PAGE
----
Panthera tigris sondaica are the last remaining tigers in Indonesia. Genetically different from the mainland species, they once roamed throughout the Sunda Islands such as Borneo, Java, Sulawesi, Bali, Lombok, Timor and Komodo.
Today, the only remaining population of Sunda tigers is located on the western Indonesian island of Sumatra. Here is all you need to know about one of the world’s rarest big cats, including some of the most amazing facts about Sunda tigers.
How Big are Sunda Tigers and How Long do they Live?
The Sunda or Sumatran tiger is one of the smallest species of tiger. Males average around 2.3 metres long and weigh up to 140kg, and females are slightly smaller, weighing a maximum of 110kg and measuring around 2.1 metres long.
Their fur tends to be darker and the black stripes are closer together and much thicker than their continental cousins. One of the most interesting facts about sunda tigers is that they have noticeable beards and manes of fur around their faces.
Like most tigers in the wild, Sunda tigers can live for around fifteen to eighteen years. In captivity they usually live a little longer – up to around twenty years or more – and the oldest recorded Sunda tiger lived to the ripe old age of twenty-six.
Where do Sunda Tigers Live?
A century ago, thousands of tigers called the Sunda Islands home. Today, they can only be found on the island of Sumatra, from the coastal lowland forests of Bukit Barisan Selatan National Park on the southern tip of the island to the dense mountainous forests of the Gunung Leuser National Park in the north.
It is believed that the largest subpopulation of Sunda tigers is in the Kerinci Seblat National Park in the west of the island, where there could be as many as 190 specimens.
As recently as 1985, there were approximately 800 tigers on the island. However, by 1992 that number had dwindled to around 500-600. Today, the most recent estimates put the total number of Sunda or Sumatran tigers at less than 400, and there are some conservative estimates that suggest there may be as few as 250 left in the wild.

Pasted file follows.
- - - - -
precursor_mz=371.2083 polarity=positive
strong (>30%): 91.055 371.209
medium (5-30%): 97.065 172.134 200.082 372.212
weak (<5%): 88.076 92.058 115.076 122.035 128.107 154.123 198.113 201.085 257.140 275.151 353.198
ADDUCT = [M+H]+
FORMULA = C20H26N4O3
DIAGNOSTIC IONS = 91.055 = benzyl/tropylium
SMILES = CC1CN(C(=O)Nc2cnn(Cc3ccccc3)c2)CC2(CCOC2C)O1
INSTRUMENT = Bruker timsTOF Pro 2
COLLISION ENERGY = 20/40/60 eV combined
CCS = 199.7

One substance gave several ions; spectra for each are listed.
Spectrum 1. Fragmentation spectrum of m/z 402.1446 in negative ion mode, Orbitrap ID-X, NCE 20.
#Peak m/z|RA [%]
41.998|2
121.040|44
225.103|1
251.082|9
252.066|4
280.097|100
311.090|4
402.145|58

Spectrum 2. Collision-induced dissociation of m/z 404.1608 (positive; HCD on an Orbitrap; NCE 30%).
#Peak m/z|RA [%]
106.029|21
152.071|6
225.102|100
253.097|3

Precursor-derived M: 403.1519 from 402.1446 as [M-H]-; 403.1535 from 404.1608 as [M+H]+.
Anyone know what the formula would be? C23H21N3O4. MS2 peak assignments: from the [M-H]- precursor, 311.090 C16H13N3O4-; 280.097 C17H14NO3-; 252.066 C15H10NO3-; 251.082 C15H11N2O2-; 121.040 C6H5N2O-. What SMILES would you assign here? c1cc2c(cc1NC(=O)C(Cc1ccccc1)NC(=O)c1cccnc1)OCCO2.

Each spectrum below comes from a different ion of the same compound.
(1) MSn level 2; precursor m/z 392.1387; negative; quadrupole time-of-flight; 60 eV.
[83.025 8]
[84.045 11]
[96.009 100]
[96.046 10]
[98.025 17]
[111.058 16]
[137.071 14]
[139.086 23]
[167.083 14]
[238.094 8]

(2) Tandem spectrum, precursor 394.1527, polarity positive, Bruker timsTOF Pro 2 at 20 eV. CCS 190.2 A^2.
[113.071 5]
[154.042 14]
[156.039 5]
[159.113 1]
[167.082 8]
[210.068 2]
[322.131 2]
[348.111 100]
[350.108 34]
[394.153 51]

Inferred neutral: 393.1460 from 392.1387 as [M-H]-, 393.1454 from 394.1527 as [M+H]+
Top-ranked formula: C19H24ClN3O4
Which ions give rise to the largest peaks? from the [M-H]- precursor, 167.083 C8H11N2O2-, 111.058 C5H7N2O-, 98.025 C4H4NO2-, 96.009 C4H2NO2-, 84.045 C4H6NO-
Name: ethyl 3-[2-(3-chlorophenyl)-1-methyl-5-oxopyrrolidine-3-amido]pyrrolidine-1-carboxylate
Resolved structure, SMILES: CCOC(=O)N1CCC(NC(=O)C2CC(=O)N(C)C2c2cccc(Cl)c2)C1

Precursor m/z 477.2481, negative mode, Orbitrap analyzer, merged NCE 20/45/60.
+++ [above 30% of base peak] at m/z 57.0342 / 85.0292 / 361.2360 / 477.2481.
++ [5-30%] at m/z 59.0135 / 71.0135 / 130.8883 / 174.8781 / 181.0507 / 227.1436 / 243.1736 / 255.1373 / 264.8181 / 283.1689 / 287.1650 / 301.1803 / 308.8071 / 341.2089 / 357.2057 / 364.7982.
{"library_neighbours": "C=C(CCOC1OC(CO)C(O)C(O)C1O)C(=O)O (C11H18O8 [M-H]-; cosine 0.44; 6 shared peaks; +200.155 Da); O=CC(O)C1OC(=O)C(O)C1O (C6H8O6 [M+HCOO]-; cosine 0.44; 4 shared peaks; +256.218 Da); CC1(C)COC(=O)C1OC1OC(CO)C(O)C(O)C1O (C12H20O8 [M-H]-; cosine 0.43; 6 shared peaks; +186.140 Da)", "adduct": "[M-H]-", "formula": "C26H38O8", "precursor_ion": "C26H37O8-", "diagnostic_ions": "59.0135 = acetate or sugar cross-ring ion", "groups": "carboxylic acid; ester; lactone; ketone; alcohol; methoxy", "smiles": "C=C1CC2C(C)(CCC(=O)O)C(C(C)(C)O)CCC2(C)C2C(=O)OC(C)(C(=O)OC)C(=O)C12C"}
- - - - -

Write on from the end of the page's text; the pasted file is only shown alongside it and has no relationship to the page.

There are conservation efforts in place, though it is feared that the rate of deforestation, deadly habitat destruction and illegal poaching is outrunning the amazing work the conservationists are doing. As an example, between 1985 and 2014, the island’s forest cover reduced from 58% to just 26%.
Therefore, there remains a real fear that the Sunda tiger could be the first big cat extinction of the 21st century.
What Do Sunda Tigers Eat?
Like all tigers, the Sunda tiger is an apex predator and an obligate carnivore, meaning they are biologically dependent on a diet of meat. Their main sources of food are deer, wild pigs, fish, macaque monkeys, tapirs (a small, pig-like mammal) and porcupines. If they can catch them, they will also eat crocodiles.
Not unlike their mainland cousins, only around one in ten hunts is a success – so they will gorge as much as possible when feeding. It is believed that in one sitting they can eat as much as 35kg of meat. That’s the equivalent of almost 80 portions of fish and chips!
Sunda Tiger Facts
A Separate Subspecies
One of the most interesting Sunda tiger facts is that it is one of two subspecies of tiger. The first, Panthera tigris tigris comprises the Bengal, Siberian, Malayan, Indochinese and South China tiger populations (as well as the now extinct Caspian tiger) and the second, Panthera tigris sondaica is now just the Sunda or Sumatran tiger. It did include the Balinese and Javan tigers but sadly both are now extinct.
Whiskers in the Wind
If you’ve ever wanted to know the incredible facts about Sunda tigers’ whiskers, your wait is over. They are thick, incredibly sensitive and are connected to their nervous system. They can detect tiny alterations in the air and wind and they provide extremely accurate information about the tiger’s whereabouts, including the possible location of food. They can also – quite remarkably – help to judge the distance between two points and they aid tigers in finding routes through small and narrow spaces, even in the dark.
The World’s Friendliest Tiger?
Tigers are famously solitary animals and Sunsa tigers usually live a relatively isolated existence. However, one of the most fascinating Sunda tiger facts is that they have been known to amicably share food with tigers from neighbouring families when food is scarce.
The Difference is Genetics
There was a time when almost all tigers had the same genetic makeup. Yet between 12,000 and 6,000 years ago, the ancestors of the Sunda Island tigers were cut off from mainland tigers due to rising sea levels. They went on to develop their own genetic blueprint. This is why today they are categorised as a different subspecies to the Bengal, Malayan, Siberian, Indochinese and South China tigers.